Pubdate: Thu, 25 Jul 2002
Source: Times Leader (PA)
Copyright: 2002 The Times Leader
Author: Penny Pennachi
Bookmark: (Drug Courts)


Over the past couple of weeks I couldn't help but notice the consistent 
flow of citizens' letters regarding Luzerne County's drug policies. I am 
but yet another one of those concerned community members.

I am a professional addictions counselor who, for the past 15 years, has 
provided direct drug and alcohol counseling in all treatment modalities 
including prisons. For most of those years I provided treatment in other 
counties and states. I've only resided and worked in Luzerne County for the 
past year.

I am president of Spirit and Associates, an intervention and training 
service that specializes in educating and helping the family members of 
addicted individuals. We are in the business of helping those who do not 
wish to be helped. I am also an associate co-owner of Advocates for Today's 
Families. We advocate for client rights and services within the community. 
We specialize in community and family unity. We have helped develop a 
community-based coalition group that meets every two weeks to address 
concerns regarding current drug policy and a failing legal system in 
Luzerne County.

It is not difficult for anyone working with or presently "in" the current 
system in Luzerne County to see that our system, at large, isn't working. 
This is a view also shared with me by some of the prominent members of the 
Luzerne County Court who, too, are frustrated by the system which, in one 
member's own words, "treats the addict like an animal rather than the sick 
person they are."

Why do Luzerne County officials do the same thing over and over expecting 
different results? Or ... are they expecting different results?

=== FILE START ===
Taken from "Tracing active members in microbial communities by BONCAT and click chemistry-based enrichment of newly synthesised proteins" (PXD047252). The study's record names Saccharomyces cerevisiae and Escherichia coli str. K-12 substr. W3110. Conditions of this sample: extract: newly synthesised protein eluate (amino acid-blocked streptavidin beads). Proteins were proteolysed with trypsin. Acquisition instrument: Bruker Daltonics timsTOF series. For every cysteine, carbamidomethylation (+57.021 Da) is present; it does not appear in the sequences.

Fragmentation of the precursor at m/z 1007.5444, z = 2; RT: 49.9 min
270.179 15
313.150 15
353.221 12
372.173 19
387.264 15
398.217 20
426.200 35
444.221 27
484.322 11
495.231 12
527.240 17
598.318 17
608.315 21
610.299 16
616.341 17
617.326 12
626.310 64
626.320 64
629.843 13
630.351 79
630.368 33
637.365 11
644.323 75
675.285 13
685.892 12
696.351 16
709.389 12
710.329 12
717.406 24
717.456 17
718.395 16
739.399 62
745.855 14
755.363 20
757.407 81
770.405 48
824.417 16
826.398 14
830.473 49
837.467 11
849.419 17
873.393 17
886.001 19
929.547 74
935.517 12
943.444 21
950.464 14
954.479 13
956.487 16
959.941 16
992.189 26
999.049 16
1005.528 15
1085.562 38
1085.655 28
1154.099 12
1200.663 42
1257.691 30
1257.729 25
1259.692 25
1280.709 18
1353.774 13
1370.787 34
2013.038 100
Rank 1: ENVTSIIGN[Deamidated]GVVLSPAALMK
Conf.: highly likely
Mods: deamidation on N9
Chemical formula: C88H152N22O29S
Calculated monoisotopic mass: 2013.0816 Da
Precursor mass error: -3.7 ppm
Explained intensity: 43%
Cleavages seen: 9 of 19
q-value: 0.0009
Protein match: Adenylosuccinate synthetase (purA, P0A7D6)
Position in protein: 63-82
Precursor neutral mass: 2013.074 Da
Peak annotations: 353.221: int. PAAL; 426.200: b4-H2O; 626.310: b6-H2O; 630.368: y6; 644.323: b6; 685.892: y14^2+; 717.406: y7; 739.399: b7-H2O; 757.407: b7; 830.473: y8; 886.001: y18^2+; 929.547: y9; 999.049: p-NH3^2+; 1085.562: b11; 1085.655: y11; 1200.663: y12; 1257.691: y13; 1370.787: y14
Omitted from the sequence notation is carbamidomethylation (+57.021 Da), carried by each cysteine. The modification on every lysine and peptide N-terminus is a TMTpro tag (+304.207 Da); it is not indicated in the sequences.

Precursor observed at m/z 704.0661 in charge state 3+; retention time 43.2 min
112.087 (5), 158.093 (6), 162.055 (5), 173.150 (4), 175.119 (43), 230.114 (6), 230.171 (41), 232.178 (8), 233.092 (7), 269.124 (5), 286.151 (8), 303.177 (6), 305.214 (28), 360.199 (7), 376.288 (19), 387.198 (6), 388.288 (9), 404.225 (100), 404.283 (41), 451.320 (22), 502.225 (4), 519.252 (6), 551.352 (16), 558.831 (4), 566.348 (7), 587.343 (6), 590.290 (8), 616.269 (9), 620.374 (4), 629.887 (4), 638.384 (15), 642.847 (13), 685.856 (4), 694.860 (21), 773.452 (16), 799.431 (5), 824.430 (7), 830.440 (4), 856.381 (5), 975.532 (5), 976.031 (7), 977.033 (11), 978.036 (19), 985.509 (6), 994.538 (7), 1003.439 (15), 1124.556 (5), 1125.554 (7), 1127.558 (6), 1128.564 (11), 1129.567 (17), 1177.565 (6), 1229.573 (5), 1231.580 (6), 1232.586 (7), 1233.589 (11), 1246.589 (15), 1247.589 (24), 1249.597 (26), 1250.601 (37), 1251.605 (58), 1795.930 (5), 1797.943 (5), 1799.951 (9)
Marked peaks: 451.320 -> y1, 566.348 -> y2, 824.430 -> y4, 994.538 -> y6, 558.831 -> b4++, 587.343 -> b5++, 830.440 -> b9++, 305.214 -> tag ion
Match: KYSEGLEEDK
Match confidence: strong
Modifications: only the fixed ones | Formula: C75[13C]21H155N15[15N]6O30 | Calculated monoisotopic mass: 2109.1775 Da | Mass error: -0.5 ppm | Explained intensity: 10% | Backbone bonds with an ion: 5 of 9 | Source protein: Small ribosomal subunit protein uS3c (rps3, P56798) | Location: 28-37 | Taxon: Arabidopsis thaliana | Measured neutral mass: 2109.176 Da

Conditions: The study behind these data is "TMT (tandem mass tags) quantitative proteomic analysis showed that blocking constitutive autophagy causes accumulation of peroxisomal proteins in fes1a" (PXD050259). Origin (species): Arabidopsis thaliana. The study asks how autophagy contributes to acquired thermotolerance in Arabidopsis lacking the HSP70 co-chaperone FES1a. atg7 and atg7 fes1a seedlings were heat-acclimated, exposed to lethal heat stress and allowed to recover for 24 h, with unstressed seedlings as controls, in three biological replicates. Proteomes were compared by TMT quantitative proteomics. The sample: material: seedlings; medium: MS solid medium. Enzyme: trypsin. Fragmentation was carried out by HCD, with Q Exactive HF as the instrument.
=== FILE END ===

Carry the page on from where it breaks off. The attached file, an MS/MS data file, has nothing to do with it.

Luzerne County is behind the times regarding drug-law sentencing and 
treatment for drug offenders. One only has to look a short distance to the 
north to the city of Scranton to see a drug court system, that although 
new, is working and in a relatively short time of operation achieving 
impressive results.

Luzerne County is, by far, one of the worst legal systems regarding drug 
law and sentencing for those with drug charges. For example, there has been 
a recognition nationally of the drug epidemic and the need for our legal 
system to intervene. Many counties, including Lackawanna, have implemented 
Drug Court, a program designed to assist those with drug crimes with 
getting the help they need rather than simply punishing them.

Yes, the addicted individual does suffer from an illness. It should be 
noted that this illness is a highly treatable illness and with proper 
treatment "lasting change" in the person can be achieved.

Yes, the addicted individual is indeed responsible for their actions. No 
one is seeking to excuse the addict for their crimes or misdeeds, and yes, 
they should pay to society "appropriate" penalty as established by law.

However, punishment alone does not address the problem and move toward 
effective long-term solutions. In most cases, simply punishing the addict 
only exasperates the problem, leading to continued recidivism and a 
revolving door to the prisons with the addict being incarcerated, serving a 
sentence, being released in the same or in many cases worse condition, 
being released only to recommit crimes to support their addiction and 
ultimately to being re-incarcerated.

A truly wonderful system for perpetuation of the ongoing cycle of despair 
resulting in ever increasing numbers of deaths, misery, and innocent 
victims along the way.

The good-old-boy system - or, the "nephew of a political official" gets a 
slap on the wrist and turned loose while those without power or influence 
are locked up and warehoused in a prison without proper treatment of their 
illness - is not the answer.

Drug Courts coupled with proper treatment of the illness of addiction has a 
proven record of success in many communities through out the United States 

It is time for Luzerne County to enter the new millennium and abandon 
antiquated methods that did not work then, and still do not today.

It's time that the citizens of this community collaborate to effect viable 
changes in our current drug policies.

Penny Pennachi

Forty Fort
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